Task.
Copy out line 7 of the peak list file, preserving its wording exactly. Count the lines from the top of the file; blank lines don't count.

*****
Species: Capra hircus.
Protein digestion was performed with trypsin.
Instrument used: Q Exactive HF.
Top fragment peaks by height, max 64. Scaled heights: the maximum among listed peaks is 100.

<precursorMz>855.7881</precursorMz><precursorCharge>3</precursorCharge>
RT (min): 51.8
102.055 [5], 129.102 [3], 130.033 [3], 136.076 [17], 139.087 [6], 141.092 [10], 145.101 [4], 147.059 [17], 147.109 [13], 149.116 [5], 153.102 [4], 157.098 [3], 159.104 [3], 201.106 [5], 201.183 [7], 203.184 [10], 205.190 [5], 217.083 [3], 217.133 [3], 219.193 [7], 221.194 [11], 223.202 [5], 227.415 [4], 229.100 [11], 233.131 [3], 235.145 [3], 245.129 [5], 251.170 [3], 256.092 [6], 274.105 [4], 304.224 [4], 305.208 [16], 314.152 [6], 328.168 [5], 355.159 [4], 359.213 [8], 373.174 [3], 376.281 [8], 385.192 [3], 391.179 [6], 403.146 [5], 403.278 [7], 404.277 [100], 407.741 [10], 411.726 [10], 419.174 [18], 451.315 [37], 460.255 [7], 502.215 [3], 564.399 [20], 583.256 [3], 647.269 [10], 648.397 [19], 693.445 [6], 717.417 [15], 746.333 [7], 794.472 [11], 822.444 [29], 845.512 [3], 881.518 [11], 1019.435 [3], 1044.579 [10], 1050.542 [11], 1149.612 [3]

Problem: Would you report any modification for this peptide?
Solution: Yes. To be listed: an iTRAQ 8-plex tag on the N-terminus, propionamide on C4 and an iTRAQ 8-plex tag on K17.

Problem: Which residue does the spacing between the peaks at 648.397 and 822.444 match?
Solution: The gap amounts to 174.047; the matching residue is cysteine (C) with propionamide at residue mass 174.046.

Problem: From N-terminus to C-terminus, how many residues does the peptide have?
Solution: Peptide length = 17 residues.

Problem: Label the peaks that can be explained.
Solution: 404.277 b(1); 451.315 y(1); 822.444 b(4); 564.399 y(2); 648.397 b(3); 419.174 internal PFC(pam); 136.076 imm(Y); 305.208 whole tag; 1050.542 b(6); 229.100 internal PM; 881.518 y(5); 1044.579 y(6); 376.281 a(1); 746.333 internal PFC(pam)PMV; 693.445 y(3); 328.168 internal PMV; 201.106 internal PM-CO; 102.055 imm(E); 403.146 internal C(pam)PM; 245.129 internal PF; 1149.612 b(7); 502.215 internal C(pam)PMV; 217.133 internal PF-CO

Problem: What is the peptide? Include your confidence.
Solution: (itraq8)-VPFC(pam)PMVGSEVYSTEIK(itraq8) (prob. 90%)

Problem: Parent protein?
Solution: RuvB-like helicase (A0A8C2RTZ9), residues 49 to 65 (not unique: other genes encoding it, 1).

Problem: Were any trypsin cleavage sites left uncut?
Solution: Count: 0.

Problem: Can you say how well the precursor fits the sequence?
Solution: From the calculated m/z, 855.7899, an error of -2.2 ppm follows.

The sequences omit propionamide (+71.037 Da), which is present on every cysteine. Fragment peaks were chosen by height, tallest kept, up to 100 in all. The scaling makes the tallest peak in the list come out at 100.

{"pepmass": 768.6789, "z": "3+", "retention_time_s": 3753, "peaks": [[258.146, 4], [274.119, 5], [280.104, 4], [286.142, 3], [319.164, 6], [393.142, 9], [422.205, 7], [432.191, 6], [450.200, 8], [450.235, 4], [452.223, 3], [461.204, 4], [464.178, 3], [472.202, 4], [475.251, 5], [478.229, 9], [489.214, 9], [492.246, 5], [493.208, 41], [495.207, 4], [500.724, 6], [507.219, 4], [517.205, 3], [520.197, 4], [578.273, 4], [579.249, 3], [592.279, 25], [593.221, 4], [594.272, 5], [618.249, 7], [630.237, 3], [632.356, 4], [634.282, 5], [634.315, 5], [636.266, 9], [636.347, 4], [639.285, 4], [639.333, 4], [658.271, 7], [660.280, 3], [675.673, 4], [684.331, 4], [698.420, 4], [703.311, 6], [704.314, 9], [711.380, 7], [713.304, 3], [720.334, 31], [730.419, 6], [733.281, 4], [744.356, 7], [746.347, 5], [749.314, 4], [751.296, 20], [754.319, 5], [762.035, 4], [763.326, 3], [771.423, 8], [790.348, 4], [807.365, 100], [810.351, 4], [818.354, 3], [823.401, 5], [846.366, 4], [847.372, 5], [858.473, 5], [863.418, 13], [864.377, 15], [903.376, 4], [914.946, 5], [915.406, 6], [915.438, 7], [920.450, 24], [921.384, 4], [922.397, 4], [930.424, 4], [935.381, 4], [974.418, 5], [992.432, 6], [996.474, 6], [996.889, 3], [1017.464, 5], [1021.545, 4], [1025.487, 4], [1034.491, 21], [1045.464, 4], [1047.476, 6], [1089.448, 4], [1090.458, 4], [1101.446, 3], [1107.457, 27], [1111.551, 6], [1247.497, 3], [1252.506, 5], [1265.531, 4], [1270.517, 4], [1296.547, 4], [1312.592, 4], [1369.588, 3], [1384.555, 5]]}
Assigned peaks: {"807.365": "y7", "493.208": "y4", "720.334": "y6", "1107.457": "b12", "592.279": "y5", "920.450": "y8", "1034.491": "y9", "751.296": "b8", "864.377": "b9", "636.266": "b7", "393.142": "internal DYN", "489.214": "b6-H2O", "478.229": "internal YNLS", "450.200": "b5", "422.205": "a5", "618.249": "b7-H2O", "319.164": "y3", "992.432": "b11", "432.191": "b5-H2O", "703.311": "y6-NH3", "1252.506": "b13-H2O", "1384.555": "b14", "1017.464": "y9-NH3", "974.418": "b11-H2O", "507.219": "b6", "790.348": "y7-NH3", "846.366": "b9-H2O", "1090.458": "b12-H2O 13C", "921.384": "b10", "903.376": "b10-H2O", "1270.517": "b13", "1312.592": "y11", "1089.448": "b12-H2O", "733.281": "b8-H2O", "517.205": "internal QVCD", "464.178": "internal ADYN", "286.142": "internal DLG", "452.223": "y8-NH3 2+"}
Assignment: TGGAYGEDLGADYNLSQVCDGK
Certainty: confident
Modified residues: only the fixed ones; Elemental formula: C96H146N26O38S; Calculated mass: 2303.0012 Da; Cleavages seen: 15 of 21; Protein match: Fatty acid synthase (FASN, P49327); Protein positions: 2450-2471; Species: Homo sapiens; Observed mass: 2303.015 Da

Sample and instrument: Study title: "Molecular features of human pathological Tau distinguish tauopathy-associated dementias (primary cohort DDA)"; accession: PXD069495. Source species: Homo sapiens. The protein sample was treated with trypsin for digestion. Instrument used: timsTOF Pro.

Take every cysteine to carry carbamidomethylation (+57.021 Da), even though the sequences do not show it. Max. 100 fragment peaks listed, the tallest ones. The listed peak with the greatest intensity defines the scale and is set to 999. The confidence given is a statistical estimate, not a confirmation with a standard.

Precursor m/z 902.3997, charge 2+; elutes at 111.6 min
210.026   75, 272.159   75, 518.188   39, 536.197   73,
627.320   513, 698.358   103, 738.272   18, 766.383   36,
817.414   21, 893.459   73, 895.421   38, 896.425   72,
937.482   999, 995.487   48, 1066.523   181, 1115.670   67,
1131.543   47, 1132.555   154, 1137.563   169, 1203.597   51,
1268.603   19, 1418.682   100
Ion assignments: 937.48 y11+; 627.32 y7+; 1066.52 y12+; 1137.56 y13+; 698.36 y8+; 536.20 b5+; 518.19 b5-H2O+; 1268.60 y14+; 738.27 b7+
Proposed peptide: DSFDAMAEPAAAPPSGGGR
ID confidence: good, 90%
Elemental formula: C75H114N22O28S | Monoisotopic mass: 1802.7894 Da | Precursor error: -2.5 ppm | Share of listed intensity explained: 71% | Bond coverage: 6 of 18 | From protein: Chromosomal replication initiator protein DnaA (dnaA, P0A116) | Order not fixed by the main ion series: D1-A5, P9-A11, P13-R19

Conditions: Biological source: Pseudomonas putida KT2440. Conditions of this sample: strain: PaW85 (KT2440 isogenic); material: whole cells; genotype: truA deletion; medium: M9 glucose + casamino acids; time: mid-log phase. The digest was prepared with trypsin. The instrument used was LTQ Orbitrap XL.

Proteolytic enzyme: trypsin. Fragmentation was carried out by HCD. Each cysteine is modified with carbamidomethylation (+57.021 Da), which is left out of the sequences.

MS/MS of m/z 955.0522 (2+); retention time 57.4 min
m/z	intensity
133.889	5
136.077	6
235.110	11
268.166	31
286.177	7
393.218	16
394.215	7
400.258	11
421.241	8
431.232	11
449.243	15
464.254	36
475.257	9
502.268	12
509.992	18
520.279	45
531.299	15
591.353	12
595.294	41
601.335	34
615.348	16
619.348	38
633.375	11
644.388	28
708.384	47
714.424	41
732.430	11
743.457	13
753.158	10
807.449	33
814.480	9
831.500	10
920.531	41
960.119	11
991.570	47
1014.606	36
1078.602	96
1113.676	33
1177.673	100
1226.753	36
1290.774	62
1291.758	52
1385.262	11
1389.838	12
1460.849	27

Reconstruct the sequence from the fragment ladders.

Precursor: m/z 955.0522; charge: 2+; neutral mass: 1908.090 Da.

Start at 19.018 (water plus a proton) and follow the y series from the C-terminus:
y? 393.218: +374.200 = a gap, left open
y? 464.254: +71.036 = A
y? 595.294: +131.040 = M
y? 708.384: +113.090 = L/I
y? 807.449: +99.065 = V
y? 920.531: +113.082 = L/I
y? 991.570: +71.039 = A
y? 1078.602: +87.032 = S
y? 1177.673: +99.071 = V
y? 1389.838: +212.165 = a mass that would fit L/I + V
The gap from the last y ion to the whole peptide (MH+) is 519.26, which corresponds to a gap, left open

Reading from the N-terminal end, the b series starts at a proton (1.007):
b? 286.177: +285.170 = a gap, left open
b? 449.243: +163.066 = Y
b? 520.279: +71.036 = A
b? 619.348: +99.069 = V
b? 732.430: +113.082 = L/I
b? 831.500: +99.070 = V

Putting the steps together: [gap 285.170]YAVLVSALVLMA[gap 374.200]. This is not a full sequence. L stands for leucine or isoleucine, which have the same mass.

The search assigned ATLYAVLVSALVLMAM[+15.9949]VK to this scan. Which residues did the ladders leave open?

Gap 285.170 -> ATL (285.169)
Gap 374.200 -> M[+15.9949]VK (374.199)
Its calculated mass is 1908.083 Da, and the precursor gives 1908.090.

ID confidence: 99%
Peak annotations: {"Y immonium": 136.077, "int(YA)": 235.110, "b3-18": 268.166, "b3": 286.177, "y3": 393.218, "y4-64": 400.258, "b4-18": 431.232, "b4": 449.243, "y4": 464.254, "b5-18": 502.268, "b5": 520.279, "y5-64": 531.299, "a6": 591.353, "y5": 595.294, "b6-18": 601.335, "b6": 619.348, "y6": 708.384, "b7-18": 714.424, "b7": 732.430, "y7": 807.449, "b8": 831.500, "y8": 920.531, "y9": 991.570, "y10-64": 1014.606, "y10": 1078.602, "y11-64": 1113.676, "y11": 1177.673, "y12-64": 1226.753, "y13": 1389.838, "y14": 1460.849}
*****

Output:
102.055 [5], 129.102 [3], 130.033 [3], 136.076 [17], 139.087 [6], 141.092 [10], 145.101 [4], 147.059 [17], 147.109 [13], 149.116 [5], 153.102 [4], 157.098 [3], 159.104 [3], 201.106 [5], 201.183 [7], 203.184 [10], 205.190 [5], 217.083 [3], 217.133 [3], 219.193 [7], 221.194 [11], 223.202 [5], 227.415 [4], 229.100 [11], 233.131 [3], 235.145 [3], 245.129 [5], 251.170 [3], 256.092 [6], 274.105 [4], 304.224 [4], 305.208 [16], 314.152 [6], 328.168 [5], 355.159 [4], 359.213 [8], 373.174 [3], 376.281 [8], 385.192 [3], 391.179 [6], 403.146 [5], 403.278 [7], 404.277 [100], 407.741 [10], 411.726 [10], 419.174 [18], 451.315 [37], 460.255 [7], 502.215 [3], 564.399 [20], 583.256 [3], 647.269 [10], 648.397 [19], 693.445 [6], 717.417 [15], 746.333 [7], 794.472 [11], 822.444 [29], 845.512 [3], 881.518 [11], 1019.435 [3], 1044.579 [10], 1050.542 [11], 1149.612 [3]